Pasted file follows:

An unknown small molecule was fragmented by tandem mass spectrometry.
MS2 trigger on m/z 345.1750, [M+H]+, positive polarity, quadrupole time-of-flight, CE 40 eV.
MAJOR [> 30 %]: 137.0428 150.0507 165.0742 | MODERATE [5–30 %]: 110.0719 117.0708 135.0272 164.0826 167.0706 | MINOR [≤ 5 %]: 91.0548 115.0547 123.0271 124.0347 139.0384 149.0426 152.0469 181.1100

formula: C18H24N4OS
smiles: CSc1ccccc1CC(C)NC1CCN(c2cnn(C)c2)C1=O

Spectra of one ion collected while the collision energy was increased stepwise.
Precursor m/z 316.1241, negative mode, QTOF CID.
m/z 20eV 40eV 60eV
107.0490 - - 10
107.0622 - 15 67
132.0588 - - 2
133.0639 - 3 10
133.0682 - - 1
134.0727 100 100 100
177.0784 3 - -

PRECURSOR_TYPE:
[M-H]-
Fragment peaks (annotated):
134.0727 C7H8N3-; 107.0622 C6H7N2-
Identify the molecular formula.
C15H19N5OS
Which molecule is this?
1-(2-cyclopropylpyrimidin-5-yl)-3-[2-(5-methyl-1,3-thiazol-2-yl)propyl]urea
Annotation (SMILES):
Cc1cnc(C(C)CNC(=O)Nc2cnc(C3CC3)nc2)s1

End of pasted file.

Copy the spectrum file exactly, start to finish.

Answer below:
An unknown small molecule was fragmented by tandem mass spectrometry.
MS2 trigger on m/z 345.1750, [M+H]+, positive polarity, quadrupole time-of-flight, CE 40 eV.
MAJOR [> 30 %]: 137.0428 150.0507 165.0742 | MODERATE [5–30 %]: 110.0719 117.0708 135.0272 164.0826 167.0706 | MINOR [≤ 5 %]: 91.0548 115.0547 123.0271 124.0347 139.0384 149.0426 152.0469 181.1100

formula: C18H24N4OS
smiles: CSc1ccccc1CC(C)NC1CCN(c2cnn(C)c2)C1=O

Spectra of one ion collected while the collision energy was increased stepwise.
Precursor m/z 316.1241, negative mode, QTOF CID.
m/z 20eV 40eV 60eV
107.0490 - - 10
107.0622 - 15 67
132.0588 - - 2
133.0639 - 3 10
133.0682 - - 1
134.0727 100 100 100
177.0784 3 - -

PRECURSOR_TYPE:
[M-H]-
Fragment peaks (annotated):
134.0727 C7H8N3-; 107.0622 C6H7N2-
Identify the molecular formula.
C15H19N5OS
Which molecule is this?
1-(2-cyclopropylpyrimidin-5-yl)-3-[2-(5-methyl-1,3-thiazol-2-yl)propyl]urea
Annotation (SMILES):
Cc1cnc(C(C)CNC(=O)Nc2cnc(C3CC3)nc2)s1